A crash course in the methodology behind health coaching studies, covering: presense, goal definition, self-awareness, practical application, and the growth mindset. Known to benefit both the consultation process and the clinician, health coaching has the potential to improve outcomes for patient choice
"I ask them - but I'm not asking them in a way that invites a 'yes'" - It can be difficult to broach the subject of self-harm or suicidal thoughts during a consultation. After altering her practice since reading Ford et al's
With the incidence rate of coeliac disease in the UK increasing four-fold between 1990 and 2011, it is essential that patients with coeliac disease continue to receive appropriate support and management during the COVID-19 pandemic. Here, Yvonne Jeanes et al. outline how
With COVID-19 forcing a shift to predominantly remote consulting, how do we ensure that physician associates are fully supported in their role in primary care? The Sheffield Physician Associate (PA) Preceptorship scheme may be one way, offering a formalised support package for
Half of patients with elevated blood sugars, with an HbA1c greater than 42, are not clinically obese. As well as the usual measures Sarah Blake asks whether we need to pay more attention to post prandial blood sugar spikes - is it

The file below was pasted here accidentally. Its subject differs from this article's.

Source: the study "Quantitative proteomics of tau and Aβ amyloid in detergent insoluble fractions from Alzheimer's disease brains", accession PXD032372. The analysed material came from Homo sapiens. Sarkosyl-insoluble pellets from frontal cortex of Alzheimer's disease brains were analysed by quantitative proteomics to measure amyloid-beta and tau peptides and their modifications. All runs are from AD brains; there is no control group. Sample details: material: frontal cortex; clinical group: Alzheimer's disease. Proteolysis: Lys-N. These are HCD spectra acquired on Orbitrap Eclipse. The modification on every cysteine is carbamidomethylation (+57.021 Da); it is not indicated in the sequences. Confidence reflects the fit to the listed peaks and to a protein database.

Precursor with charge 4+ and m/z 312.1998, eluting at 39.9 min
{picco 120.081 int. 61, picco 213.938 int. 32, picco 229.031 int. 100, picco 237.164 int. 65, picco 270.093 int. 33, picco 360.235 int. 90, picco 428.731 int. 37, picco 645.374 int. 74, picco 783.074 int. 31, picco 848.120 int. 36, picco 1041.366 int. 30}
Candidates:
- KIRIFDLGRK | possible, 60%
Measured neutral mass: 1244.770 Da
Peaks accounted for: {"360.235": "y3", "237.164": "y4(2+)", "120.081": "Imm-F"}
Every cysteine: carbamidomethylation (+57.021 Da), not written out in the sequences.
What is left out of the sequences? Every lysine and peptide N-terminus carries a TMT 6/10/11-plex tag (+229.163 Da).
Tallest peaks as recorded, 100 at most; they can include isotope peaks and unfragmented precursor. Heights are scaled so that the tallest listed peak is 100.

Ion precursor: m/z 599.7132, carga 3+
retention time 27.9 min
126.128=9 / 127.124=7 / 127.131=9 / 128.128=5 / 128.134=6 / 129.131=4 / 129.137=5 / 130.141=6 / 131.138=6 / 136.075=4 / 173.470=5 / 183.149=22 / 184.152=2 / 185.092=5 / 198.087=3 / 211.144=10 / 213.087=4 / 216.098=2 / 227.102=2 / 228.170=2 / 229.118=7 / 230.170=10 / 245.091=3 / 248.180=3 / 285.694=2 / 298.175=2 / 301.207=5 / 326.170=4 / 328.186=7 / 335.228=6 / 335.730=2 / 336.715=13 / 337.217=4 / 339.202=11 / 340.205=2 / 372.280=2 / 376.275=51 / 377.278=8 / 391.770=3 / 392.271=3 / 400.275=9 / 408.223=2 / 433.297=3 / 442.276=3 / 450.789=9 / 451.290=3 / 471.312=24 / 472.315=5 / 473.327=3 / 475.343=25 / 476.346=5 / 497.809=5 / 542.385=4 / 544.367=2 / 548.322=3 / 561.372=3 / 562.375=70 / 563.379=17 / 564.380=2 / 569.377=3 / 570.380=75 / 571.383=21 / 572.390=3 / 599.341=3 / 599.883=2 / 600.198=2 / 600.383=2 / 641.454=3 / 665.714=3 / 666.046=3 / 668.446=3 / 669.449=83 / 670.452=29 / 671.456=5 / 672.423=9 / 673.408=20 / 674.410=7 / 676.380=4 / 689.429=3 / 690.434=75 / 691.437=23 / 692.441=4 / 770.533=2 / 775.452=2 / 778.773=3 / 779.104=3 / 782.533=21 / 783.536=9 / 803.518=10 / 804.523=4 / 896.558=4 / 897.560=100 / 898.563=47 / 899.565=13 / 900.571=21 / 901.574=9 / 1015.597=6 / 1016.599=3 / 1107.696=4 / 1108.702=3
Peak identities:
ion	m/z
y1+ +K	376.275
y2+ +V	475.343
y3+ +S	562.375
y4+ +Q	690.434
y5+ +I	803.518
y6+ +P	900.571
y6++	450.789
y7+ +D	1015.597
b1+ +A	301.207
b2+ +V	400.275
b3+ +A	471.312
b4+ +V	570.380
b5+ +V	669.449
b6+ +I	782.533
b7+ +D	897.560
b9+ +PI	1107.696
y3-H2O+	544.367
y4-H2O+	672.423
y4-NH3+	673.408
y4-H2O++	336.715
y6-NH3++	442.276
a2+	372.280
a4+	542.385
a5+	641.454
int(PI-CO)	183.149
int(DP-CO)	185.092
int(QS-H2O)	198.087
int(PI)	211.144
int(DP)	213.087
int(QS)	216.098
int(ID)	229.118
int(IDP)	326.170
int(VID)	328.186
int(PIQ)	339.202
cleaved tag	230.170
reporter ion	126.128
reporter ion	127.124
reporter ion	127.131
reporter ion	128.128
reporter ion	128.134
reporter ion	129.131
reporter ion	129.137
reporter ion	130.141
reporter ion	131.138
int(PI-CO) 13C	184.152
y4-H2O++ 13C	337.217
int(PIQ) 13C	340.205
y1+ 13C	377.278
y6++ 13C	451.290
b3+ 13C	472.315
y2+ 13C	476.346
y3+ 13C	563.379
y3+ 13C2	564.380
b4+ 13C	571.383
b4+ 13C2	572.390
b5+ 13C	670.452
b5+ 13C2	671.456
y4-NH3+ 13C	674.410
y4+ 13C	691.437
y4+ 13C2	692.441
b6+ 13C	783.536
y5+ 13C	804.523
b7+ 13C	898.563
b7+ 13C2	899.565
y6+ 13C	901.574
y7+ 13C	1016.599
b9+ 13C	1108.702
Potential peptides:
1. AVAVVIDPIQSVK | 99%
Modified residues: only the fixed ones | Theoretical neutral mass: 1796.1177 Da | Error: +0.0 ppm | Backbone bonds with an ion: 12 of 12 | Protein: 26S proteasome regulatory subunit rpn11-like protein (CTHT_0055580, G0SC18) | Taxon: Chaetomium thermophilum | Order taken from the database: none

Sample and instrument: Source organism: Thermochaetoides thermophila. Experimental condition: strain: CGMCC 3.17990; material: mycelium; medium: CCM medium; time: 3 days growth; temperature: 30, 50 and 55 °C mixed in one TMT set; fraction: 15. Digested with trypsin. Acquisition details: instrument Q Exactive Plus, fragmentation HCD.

People living with severe and prolonged mental illness in England die 15-20 years earlier than the general population. Richard Armitage alerts us to the fact that there has been a marked decrease in the proportion of such patients who have had a
How should antipsychotic medication be reviewed when patients no longer have access to a psychiatrist? In the UK, little guidance is available. Lisa Grünwald and her colleagues are reflecting on the issues and asking for our help.
Chronic primary pain is a relatively new concept. Ensuring its definition is consistent within new guidelines is key. Here, members of the National Advisory Committee for Chronic Pain provide a number of observations on the use of drugs in chronic pain management,
Safety netting is essentrial in primary care but there is no one accepted definition. Peter Lindsay fixes this for us!
We know that cycling makes for a healthier commute for all, but GPs need evidence to help them allay patient's concerns if we are to incorporate active travel into our standard health promotion toolkit. Bethan Jones gives us the evidence.